This beautiful needlework in linen is in the collection of the Memorial Hall Museum, Deerfield, Massachusetts. We don’t know whose hands so carefully stitched it, but we do know that it was included in an exhibition by the Deerfield Society of Blue and White Needlework at the turn of the century under the simply title, “Vine and Fig Tree.” In both style and subject, this linen cross stitch exemplifies the ongoing resonance of colonial American themes in later American history.
Vines and fig trees are a Biblical image. For example, in Micah (4:3-4) we read, in the King James version,
And he shall judge among many people, and rebuke strong nations afar off; and they shall beat their swords into plowshares, and their spears into pruning hooks: nation shall not lift up a sword against nation, neither shall they learn war any more. But they shall sit every man under his vine and under his fig tree; and none shall make them afraid . . .
Charles Royster reports that this biblical passage was among the most popular during the Revolutionary war, and the future hope of sitting unthreatened on one’s farm, one of its most compelling images. No doubt the soldiers of the Continental Army, so often overpowered and under-supplied, took comfort in the thought that God would rebuke the strong nation they contended with. Royster tells us, however, that the passage from Micah promised more than divine assistance in war. Sitting unafraid under the vine and fig tree captured the deep longing in the human soul for independence from the power of arbitrary government, from injustice, and oppression. The revolution held out that hope. First, Americans had to lay down their plows and pruning shears and pick up their guns and swords, accept the discipline and subordination of army life, the misery and danger of war, but then victory would come. Then, they would lay down their weapons, pick up the plow, and after the harvest, rest unafraid in the enjoyment with their families of the abundance they had made.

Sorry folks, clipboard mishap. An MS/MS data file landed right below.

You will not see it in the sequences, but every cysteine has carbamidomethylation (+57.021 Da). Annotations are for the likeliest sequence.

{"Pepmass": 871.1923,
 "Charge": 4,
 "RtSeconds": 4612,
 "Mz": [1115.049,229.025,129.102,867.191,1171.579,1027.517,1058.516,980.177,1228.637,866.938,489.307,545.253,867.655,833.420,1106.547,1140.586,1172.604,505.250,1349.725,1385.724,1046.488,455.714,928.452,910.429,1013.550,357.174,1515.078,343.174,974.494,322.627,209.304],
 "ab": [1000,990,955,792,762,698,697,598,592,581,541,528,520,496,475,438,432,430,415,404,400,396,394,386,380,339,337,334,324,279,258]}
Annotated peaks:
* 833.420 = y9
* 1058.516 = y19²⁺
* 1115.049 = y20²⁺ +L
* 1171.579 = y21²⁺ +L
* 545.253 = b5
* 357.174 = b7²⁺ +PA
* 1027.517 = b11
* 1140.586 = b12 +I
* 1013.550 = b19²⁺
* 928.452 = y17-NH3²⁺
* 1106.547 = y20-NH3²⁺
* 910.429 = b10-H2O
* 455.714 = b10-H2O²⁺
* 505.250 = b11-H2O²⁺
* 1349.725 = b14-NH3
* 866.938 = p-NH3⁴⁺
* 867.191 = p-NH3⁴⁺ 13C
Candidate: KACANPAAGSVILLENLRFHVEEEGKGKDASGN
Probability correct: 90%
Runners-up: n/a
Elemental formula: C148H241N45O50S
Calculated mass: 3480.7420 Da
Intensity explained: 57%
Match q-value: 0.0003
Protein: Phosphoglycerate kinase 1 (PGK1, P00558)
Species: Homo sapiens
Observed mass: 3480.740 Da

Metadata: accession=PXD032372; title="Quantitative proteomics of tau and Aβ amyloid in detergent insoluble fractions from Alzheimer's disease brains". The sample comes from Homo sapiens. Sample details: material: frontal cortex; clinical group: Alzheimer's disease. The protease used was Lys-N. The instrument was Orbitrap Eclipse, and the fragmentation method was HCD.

The Gadsden or “Don’t Tread on Me” flag is often used to capture the spirit behind the revolution. It does capture the defiance in the face of oppression so important to the struggle against Great Britain. But this simple needlework speaks to something deeper— what the defiance was meant to serve.
It is for this reason no doubt that Washington, aware of what the image from Micah had meant to his soldiers, invoked it in his letter of 1790 to the Hebrew congregation at Newport:
It is now no more that toleration is spoken of as if it were the indulgence of one class of people that another enjoyed the exercise of their inherent natural rights, for, happily, the Government of the United States, which gives to bigotry no sanction, to persecution no assistance, requires only that they who live under its protection should demean themselves as good citizens in giving it on all occasions their effectual support.
May the children of the stock of Abraham who dwell in this land continue to merit and enjoy the good will of the other inhabitants—while everyone shall sit in safety under his own vine and fig tree and there shall be none to make him afraid.
The compelling image from Micah became part of one of the most beautiful and important documents of the American founding. The image and the document continue to express the most essential hope of the American Revolution.
 Charles Royster, A Revolutionary People at War: The Continental Army and American Character, 1775–1783 (Chapel Hill: University of North Carolina Press, 1979), 103.